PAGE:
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Freelance Funding - Rules of Thumb | Freelance Sprout | Find, Start, and Grow Your Dream Freelance Business
Read the six part series on creating a freelance business plan
 

Freelance Funding - Rules of Thumb

Date April 29, 2008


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Unless you’re in an entirely new field, most of what you need to start a business sits in your house.

Because startup costs are usually low, most people bootstrap, or self-finance, their ventures using savings, credit cards, or home equity loans. Starting with a bigger budget may not make a startup more successful. In fact, it may do just the opposite.

Being heavily leveraged upfront can cause so much emotional strain the business owner can’t get the work done to make the payments.

Starting a business is similar to raising a child (or an animal if you don’t have kids). It has to grow—through your continual investment—before it can stand on its own. It can be a slow, sometimes never ending process. In short, it’s a lot of work!

Here are a few rules of thumb to help you finance your business without sending your financial life into a tailspin.

1. Be ready to fund your business with money on hand. If you have to, use credit cards. Just don’t make it a habit. When I first started, it was too easy to buy something “for the business”. I was using my business as an excuse to buy stuff I probably didn’t need.

Looking for extra cash in your paycheck without asking for a raise? Redue your taxes. Most people withhold way too much in taxes. If you’re getting several thousands dollars refunded each year, that’s several thousands dollars you could of had throughout the year.

The money you spend on business expenses will reduce your taxable income. Why not spend the money when you need it?

2. Don’t borrow unless you absolutely must. If you get a big project and need new software, whip out the credit card. The job should cover the expense. And if you do borrow, work the payment into your overall budget. It’s easy to “cover our eyes” on credit card debt and just make the minimum payments.

Especially try to avoid borrowing from friends and family if you don’t know how you’re going to pay them back. You certainly don’t want to start off with sour family relationships.

3. Don’t quit your job until you can cover your living expenses, or at least the majority of your expenses. Can’t cover your mortgage or rent? Don’t quit. Remember that some of your expenses will go down if you’re working from home (think vehicle gas).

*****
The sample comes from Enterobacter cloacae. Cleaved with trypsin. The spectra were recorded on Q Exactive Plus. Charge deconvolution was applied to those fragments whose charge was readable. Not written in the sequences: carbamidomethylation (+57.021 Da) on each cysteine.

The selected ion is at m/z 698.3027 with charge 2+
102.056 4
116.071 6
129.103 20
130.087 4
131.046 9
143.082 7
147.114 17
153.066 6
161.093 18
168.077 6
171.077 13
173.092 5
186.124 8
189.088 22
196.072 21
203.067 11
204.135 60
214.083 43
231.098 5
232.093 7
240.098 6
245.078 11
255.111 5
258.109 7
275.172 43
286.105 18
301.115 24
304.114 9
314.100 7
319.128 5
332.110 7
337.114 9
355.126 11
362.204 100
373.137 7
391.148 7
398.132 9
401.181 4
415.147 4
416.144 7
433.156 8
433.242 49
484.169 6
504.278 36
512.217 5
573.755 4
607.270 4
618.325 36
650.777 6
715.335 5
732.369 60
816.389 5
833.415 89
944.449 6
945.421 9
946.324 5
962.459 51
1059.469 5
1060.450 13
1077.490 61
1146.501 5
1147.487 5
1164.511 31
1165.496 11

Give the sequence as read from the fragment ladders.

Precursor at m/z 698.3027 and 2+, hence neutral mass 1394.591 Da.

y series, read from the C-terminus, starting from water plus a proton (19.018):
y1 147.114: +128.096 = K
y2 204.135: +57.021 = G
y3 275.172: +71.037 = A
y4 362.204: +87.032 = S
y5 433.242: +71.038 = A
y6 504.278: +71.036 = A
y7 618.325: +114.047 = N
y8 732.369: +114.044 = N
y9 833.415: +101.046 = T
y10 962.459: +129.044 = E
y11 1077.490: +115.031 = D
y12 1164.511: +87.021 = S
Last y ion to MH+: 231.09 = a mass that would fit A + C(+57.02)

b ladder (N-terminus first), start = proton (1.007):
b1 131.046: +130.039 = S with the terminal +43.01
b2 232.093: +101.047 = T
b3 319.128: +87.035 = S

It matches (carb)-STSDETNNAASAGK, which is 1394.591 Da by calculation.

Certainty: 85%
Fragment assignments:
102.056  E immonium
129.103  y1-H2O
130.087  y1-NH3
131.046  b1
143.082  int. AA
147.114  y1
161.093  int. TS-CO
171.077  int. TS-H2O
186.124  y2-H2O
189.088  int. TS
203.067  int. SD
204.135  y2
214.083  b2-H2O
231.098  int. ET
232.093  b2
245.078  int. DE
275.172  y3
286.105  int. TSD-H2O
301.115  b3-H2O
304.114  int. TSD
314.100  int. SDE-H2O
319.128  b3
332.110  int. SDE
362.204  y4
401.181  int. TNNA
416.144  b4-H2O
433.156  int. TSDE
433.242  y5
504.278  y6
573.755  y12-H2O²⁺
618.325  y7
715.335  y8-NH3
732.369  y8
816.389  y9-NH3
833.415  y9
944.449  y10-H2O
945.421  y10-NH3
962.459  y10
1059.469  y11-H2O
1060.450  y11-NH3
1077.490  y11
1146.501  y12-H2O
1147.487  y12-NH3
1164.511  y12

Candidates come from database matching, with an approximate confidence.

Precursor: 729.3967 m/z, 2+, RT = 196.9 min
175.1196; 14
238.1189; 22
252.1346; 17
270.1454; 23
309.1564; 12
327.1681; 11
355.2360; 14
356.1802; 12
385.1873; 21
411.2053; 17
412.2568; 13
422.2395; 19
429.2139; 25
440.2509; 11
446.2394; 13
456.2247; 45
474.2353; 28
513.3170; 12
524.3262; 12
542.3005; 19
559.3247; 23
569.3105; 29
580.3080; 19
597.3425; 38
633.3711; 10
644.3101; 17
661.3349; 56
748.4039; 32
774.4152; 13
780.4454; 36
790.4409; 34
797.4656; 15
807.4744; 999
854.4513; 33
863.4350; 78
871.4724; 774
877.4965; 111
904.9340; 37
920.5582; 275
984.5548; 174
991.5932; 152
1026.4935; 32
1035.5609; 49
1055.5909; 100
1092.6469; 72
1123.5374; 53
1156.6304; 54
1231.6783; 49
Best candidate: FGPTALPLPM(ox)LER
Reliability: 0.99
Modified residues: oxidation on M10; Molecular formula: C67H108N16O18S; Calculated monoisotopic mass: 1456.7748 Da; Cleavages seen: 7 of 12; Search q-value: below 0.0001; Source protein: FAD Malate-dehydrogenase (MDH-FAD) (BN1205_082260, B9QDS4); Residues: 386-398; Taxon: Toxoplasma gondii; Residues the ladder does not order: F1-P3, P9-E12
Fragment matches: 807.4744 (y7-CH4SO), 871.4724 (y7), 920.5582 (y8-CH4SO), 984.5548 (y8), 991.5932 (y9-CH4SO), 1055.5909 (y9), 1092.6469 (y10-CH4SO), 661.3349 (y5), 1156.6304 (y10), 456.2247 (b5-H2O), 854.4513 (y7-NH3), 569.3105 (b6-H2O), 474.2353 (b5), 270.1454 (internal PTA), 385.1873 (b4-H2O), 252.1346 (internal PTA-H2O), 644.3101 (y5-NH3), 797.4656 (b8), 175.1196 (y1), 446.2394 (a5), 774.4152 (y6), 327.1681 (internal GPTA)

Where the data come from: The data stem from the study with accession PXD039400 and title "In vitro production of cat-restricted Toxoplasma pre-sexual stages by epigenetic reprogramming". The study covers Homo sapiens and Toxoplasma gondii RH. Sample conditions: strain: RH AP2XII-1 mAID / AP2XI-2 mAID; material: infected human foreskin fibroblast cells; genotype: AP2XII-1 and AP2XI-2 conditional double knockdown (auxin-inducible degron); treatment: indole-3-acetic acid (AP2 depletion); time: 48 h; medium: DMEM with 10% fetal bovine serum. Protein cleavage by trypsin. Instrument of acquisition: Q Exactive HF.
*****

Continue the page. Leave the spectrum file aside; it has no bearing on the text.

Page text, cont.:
By “bootstrapping” your business, you’ll only grow as much as you can produce. But, it’s a far safer and more reliable way to get started. By using existing money and self funding with profits, you’ll grow a healthly and very profitable business.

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Related posts:

  1. 4 Simple Rules for Freelance Success
  2. Financing a Business on a Small Budget
  3. Before you Quit your Job - How to Determine your Replacement Income

3 Responses to “Freelance Funding - Rules of Thumb”

  1. Ramona Iftode said:

    Again a good point. I started with little money and to this day I try to keep my expenses low. This means I earn money I can reinvest and my firm works nicely even if with small funds. I struggle to earn more since I don’t have other financial resources. I do think it’s a psychological thing too, it made me work more and I wasn’t relaxed since I knew I don’t have money :)

  2. ceblogger said:

    great tip for start-ups. My wife and i started a small business. Even though we can see its potentials, we seemed to pause after a few good weeks. We really lacked the focus as of the moment.

  3. Jerret said:

    Thanks for commenting. Yes, not having money motivates some people and de-motivates others.

    I think maintaining focus is one of the hardest things to do, especially during the startup phase.

    -Jerret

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